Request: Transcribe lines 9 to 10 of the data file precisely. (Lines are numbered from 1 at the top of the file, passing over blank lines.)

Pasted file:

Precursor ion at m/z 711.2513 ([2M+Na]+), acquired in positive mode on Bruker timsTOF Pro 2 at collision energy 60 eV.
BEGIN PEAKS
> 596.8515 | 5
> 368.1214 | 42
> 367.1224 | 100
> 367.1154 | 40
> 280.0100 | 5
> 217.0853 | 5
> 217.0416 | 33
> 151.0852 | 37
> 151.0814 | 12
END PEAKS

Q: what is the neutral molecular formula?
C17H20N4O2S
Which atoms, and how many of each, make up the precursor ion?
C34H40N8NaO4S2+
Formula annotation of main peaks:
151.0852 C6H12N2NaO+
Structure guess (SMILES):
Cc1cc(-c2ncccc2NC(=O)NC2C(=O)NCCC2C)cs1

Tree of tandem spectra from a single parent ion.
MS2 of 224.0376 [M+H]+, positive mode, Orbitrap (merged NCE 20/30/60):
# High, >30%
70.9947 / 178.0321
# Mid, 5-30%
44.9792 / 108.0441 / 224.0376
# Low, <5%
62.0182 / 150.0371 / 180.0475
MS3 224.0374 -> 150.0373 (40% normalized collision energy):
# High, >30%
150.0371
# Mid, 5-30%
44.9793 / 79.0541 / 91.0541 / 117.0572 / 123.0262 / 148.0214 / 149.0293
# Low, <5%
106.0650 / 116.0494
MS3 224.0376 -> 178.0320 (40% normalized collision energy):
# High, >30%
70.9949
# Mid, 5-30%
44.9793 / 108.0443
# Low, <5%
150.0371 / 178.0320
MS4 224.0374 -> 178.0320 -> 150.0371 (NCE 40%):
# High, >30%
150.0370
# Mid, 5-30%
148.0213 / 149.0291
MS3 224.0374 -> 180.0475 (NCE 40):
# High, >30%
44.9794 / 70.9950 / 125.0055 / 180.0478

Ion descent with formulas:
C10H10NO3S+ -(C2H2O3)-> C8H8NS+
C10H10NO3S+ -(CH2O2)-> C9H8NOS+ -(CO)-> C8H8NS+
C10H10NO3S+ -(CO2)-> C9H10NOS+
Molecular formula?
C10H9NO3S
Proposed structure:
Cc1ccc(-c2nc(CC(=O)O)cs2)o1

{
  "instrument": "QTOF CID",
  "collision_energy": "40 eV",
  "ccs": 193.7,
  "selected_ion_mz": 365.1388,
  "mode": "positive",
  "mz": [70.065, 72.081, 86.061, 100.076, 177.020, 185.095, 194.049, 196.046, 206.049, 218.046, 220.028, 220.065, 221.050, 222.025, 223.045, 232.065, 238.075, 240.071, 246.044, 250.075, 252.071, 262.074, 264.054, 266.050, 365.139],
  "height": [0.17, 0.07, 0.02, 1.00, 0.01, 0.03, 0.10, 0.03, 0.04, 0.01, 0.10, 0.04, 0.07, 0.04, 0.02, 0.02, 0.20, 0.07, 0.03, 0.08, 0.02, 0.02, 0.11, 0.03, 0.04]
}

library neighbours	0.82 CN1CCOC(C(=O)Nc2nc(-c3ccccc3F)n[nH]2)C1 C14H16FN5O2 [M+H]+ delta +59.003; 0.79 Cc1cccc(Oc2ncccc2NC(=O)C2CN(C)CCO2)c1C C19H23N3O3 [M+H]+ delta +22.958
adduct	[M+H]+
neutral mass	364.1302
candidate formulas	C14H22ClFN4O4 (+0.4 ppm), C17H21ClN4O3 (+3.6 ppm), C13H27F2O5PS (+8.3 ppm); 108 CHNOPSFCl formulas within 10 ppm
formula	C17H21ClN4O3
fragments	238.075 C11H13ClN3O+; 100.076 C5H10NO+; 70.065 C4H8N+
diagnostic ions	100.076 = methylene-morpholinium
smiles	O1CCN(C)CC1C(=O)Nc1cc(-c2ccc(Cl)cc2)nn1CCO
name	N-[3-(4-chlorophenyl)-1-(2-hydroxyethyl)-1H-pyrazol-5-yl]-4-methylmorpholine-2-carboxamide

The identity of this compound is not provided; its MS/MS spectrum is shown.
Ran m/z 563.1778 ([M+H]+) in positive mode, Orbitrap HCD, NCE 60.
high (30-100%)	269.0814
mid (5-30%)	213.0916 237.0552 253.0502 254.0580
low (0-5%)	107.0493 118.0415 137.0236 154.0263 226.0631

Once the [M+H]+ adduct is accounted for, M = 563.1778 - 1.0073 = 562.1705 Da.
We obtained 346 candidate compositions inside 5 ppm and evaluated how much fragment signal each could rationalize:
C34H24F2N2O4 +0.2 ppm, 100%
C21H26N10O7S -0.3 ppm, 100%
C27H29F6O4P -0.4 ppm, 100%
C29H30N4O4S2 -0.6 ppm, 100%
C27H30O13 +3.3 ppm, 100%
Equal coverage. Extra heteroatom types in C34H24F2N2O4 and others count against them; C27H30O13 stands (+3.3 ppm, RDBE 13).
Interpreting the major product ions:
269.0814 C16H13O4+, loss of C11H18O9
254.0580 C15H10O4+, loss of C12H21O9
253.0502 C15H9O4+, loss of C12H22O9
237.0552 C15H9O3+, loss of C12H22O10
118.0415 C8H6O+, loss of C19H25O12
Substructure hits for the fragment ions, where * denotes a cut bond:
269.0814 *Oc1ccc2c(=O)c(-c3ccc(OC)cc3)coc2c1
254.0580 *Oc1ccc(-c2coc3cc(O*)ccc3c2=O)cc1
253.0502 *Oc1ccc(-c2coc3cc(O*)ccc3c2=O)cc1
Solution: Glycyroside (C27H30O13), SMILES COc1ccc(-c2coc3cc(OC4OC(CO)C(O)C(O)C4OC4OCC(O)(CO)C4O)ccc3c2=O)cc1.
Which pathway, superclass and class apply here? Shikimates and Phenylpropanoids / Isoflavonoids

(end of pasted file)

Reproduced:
> 217.0416 | 33
> 151.0852 | 37